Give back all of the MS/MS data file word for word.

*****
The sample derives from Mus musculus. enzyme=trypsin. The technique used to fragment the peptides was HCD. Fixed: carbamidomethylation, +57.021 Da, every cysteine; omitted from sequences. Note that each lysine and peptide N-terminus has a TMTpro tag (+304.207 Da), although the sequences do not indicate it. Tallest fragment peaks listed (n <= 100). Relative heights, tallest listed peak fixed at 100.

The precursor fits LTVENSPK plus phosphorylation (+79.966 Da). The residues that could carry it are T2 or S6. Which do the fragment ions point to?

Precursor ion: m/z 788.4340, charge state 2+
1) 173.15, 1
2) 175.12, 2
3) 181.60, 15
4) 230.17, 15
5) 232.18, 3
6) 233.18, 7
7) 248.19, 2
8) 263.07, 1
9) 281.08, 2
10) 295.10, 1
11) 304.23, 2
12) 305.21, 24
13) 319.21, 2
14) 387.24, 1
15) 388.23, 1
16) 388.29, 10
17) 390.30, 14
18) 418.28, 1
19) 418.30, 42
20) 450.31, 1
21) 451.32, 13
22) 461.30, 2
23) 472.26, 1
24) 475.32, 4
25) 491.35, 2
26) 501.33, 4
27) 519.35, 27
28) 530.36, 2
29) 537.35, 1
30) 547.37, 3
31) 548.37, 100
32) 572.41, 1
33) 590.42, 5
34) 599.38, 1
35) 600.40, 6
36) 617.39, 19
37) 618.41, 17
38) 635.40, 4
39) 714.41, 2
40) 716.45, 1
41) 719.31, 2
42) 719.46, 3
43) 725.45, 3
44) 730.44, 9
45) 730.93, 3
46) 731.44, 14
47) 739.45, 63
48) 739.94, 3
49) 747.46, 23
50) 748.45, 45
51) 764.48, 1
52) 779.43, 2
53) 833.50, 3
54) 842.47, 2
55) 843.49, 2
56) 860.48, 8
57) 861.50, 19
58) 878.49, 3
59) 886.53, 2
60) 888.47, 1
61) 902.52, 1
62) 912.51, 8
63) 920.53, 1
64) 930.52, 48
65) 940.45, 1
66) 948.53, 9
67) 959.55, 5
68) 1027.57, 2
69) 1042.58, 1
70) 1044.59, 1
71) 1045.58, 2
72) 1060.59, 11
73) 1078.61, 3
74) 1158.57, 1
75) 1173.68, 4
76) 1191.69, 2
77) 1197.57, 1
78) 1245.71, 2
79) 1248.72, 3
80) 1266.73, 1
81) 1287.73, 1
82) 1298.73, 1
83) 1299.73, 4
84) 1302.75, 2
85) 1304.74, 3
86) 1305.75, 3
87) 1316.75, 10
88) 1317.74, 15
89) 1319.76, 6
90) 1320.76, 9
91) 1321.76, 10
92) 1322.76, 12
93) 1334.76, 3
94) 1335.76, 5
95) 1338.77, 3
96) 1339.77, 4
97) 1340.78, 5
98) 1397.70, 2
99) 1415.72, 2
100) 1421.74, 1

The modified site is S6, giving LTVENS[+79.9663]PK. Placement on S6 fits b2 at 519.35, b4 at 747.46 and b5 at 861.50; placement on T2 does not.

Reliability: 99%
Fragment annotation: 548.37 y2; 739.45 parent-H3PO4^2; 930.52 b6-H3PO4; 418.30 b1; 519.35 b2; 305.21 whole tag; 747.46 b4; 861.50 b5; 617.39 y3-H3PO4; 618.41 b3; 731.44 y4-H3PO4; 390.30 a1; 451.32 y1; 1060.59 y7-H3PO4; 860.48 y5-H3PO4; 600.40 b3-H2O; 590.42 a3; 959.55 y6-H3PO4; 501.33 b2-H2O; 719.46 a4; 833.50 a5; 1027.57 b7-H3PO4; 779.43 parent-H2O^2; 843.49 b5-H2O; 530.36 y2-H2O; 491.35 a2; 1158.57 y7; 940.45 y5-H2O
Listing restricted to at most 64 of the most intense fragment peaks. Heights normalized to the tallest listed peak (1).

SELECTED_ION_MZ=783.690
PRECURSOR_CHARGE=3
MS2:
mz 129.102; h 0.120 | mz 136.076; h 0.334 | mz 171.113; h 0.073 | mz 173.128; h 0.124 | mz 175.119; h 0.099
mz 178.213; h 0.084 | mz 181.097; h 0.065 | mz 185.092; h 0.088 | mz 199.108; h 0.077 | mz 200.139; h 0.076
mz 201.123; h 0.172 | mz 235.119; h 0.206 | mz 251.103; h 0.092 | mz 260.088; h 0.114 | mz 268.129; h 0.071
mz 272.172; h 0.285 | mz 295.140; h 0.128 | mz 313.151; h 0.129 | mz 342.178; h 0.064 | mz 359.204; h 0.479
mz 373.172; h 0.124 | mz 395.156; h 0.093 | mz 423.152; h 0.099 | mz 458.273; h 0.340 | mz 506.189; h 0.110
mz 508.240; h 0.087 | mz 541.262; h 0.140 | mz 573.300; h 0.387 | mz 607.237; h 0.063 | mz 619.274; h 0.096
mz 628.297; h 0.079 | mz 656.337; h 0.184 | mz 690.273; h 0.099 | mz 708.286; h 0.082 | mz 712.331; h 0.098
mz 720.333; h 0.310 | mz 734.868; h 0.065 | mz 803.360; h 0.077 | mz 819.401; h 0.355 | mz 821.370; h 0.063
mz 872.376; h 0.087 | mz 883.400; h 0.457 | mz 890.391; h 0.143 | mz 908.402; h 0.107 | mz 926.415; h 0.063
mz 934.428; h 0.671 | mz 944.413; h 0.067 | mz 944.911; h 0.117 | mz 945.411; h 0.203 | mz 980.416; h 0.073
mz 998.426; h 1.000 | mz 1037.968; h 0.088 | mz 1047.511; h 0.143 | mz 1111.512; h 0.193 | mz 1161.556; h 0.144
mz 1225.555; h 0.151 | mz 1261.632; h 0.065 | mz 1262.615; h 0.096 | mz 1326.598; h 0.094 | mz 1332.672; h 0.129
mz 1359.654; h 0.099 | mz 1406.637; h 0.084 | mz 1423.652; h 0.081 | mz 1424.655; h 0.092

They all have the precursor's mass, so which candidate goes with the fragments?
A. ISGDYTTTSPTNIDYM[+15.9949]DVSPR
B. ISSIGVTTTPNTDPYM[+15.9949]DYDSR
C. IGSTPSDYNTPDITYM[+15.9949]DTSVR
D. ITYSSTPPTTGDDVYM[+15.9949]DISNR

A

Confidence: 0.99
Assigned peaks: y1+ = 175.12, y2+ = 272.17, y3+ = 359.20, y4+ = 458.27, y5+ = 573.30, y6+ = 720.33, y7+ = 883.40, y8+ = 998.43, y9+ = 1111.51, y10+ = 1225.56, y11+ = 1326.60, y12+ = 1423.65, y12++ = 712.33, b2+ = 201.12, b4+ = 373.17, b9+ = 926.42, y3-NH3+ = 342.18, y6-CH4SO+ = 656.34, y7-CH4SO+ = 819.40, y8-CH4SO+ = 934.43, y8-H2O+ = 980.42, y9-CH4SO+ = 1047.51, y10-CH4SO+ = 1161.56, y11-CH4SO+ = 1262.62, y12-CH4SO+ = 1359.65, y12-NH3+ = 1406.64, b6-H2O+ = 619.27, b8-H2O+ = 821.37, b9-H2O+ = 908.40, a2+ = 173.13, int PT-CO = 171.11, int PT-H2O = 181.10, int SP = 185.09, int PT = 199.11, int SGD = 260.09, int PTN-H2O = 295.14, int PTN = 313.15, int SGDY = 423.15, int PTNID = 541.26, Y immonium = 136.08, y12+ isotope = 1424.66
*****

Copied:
The sample derives from Mus musculus. enzyme=trypsin. The technique used to fragment the peptides was HCD. Fixed: carbamidomethylation, +57.021 Da, every cysteine; omitted from sequences. Note that each lysine and peptide N-terminus has a TMTpro tag (+304.207 Da), although the sequences do not indicate it. Tallest fragment peaks listed (n <= 100). Relative heights, tallest listed peak fixed at 100.

The precursor fits LTVENSPK plus phosphorylation (+79.966 Da). The residues that could carry it are T2 or S6. Which do the fragment ions point to?

Precursor ion: m/z 788.4340, charge state 2+
1) 173.15, 1
2) 175.12, 2
3) 181.60, 15
4) 230.17, 15
5) 232.18, 3
6) 233.18, 7
7) 248.19, 2
8) 263.07, 1
9) 281.08, 2
10) 295.10, 1
11) 304.23, 2
12) 305.21, 24
13) 319.21, 2
14) 387.24, 1
15) 388.23, 1
16) 388.29, 10
17) 390.30, 14
18) 418.28, 1
19) 418.30, 42
20) 450.31, 1
21) 451.32, 13
22) 461.30, 2
23) 472.26, 1
24) 475.32, 4
25) 491.35, 2
26) 501.33, 4
27) 519.35, 27
28) 530.36, 2
29) 537.35, 1
30) 547.37, 3
31) 548.37, 100
32) 572.41, 1
33) 590.42, 5
34) 599.38, 1
35) 600.40, 6
36) 617.39, 19
37) 618.41, 17
38) 635.40, 4
39) 714.41, 2
40) 716.45, 1
41) 719.31, 2
42) 719.46, 3
43) 725.45, 3
44) 730.44, 9
45) 730.93, 3
46) 731.44, 14
47) 739.45, 63
48) 739.94, 3
49) 747.46, 23
50) 748.45, 45
51) 764.48, 1
52) 779.43, 2
53) 833.50, 3
54) 842.47, 2
55) 843.49, 2
56) 860.48, 8
57) 861.50, 19
58) 878.49, 3
59) 886.53, 2
60) 888.47, 1
61) 902.52, 1
62) 912.51, 8
63) 920.53, 1
64) 930.52, 48
65) 940.45, 1
66) 948.53, 9
67) 959.55, 5
68) 1027.57, 2
69) 1042.58, 1
70) 1044.59, 1
71) 1045.58, 2
72) 1060.59, 11
73) 1078.61, 3
74) 1158.57, 1
75) 1173.68, 4
76) 1191.69, 2
77) 1197.57, 1
78) 1245.71, 2
79) 1248.72, 3
80) 1266.73, 1
81) 1287.73, 1
82) 1298.73, 1
83) 1299.73, 4
84) 1302.75, 2
85) 1304.74, 3
86) 1305.75, 3
87) 1316.75, 10
88) 1317.74, 15
89) 1319.76, 6
90) 1320.76, 9
91) 1321.76, 10
92) 1322.76, 12
93) 1334.76, 3
94) 1335.76, 5
95) 1338.77, 3
96) 1339.77, 4
97) 1340.78, 5
98) 1397.70, 2
99) 1415.72, 2
100) 1421.74, 1

The modified site is S6, giving LTVENS[+79.9663]PK. Placement on S6 fits b2 at 519.35, b4 at 747.46 and b5 at 861.50; placement on T2 does not.

Reliability: 99%
Fragment annotation: 548.37 y2; 739.45 parent-H3PO4^2; 930.52 b6-H3PO4; 418.30 b1; 519.35 b2; 305.21 whole tag; 747.46 b4; 861.50 b5; 617.39 y3-H3PO4; 618.41 b3; 731.44 y4-H3PO4; 390.30 a1; 451.32 y1; 1060.59 y7-H3PO4; 860.48 y5-H3PO4; 600.40 b3-H2O; 590.42 a3; 959.55 y6-H3PO4; 501.33 b2-H2O; 719.46 a4; 833.50 a5; 1027.57 b7-H3PO4; 779.43 parent-H2O^2; 843.49 b5-H2O; 530.36 y2-H2O; 491.35 a2; 1158.57 y7; 940.45 y5-H2O
Listing restricted to at most 64 of the most intense fragment peaks. Heights normalized to the tallest listed peak (1).

SELECTED_ION_MZ=783.690
PRECURSOR_CHARGE=3
MS2:
mz 129.102; h 0.120 | mz 136.076; h 0.334 | mz 171.113; h 0.073 | mz 173.128; h 0.124 | mz 175.119; h 0.099
mz 178.213; h 0.084 | mz 181.097; h 0.065 | mz 185.092; h 0.088 | mz 199.108; h 0.077 | mz 200.139; h 0.076
mz 201.123; h 0.172 | mz 235.119; h 0.206 | mz 251.103; h 0.092 | mz 260.088; h 0.114 | mz 268.129; h 0.071
mz 272.172; h 0.285 | mz 295.140; h 0.128 | mz 313.151; h 0.129 | mz 342.178; h 0.064 | mz 359.204; h 0.479
mz 373.172; h 0.124 | mz 395.156; h 0.093 | mz 423.152; h 0.099 | mz 458.273; h 0.340 | mz 506.189; h 0.110
mz 508.240; h 0.087 | mz 541.262; h 0.140 | mz 573.300; h 0.387 | mz 607.237; h 0.063 | mz 619.274; h 0.096
mz 628.297; h 0.079 | mz 656.337; h 0.184 | mz 690.273; h 0.099 | mz 708.286; h 0.082 | mz 712.331; h 0.098
mz 720.333; h 0.310 | mz 734.868; h 0.065 | mz 803.360; h 0.077 | mz 819.401; h 0.355 | mz 821.370; h 0.063
mz 872.376; h 0.087 | mz 883.400; h 0.457 | mz 890.391; h 0.143 | mz 908.402; h 0.107 | mz 926.415; h 0.063
mz 934.428; h 0.671 | mz 944.413; h 0.067 | mz 944.911; h 0.117 | mz 945.411; h 0.203 | mz 980.416; h 0.073
mz 998.426; h 1.000 | mz 1037.968; h 0.088 | mz 1047.511; h 0.143 | mz 1111.512; h 0.193 | mz 1161.556; h 0.144
mz 1225.555; h 0.151 | mz 1261.632; h 0.065 | mz 1262.615; h 0.096 | mz 1326.598; h 0.094 | mz 1332.672; h 0.129
mz 1359.654; h 0.099 | mz 1406.637; h 0.084 | mz 1423.652; h 0.081 | mz 1424.655; h 0.092

They all have the precursor's mass, so which candidate goes with the fragments?
A. ISGDYTTTSPTNIDYM[+15.9949]DVSPR
B. ISSIGVTTTPNTDPYM[+15.9949]DYDSR
C. IGSTPSDYNTPDITYM[+15.9949]DTSVR
D. ITYSSTPPTTGDDVYM[+15.9949]DISNR

A

Confidence: 0.99
Assigned peaks: y1+ = 175.12, y2+ = 272.17, y3+ = 359.20, y4+ = 458.27, y5+ = 573.30, y6+ = 720.33, y7+ = 883.40, y8+ = 998.43, y9+ = 1111.51, y10+ = 1225.56, y11+ = 1326.60, y12+ = 1423.65, y12++ = 712.33, b2+ = 201.12, b4+ = 373.17, b9+ = 926.42, y3-NH3+ = 342.18, y6-CH4SO+ = 656.34, y7-CH4SO+ = 819.40, y8-CH4SO+ = 934.43, y8-H2O+ = 980.42, y9-CH4SO+ = 1047.51, y10-CH4SO+ = 1161.56, y11-CH4SO+ = 1262.62, y12-CH4SO+ = 1359.65, y12-NH3+ = 1406.64, b6-H2O+ = 619.27, b8-H2O+ = 821.37, b9-H2O+ = 908.40, a2+ = 173.13, int PT-CO = 171.11, int PT-H2O = 181.10, int SP = 185.09, int PT = 199.11, int SGD = 260.09, int PTN-H2O = 295.14, int PTN = 313.15, int SGDY = 423.15, int PTNID = 541.26, Y immonium = 136.08, y12+ isotope = 1424.66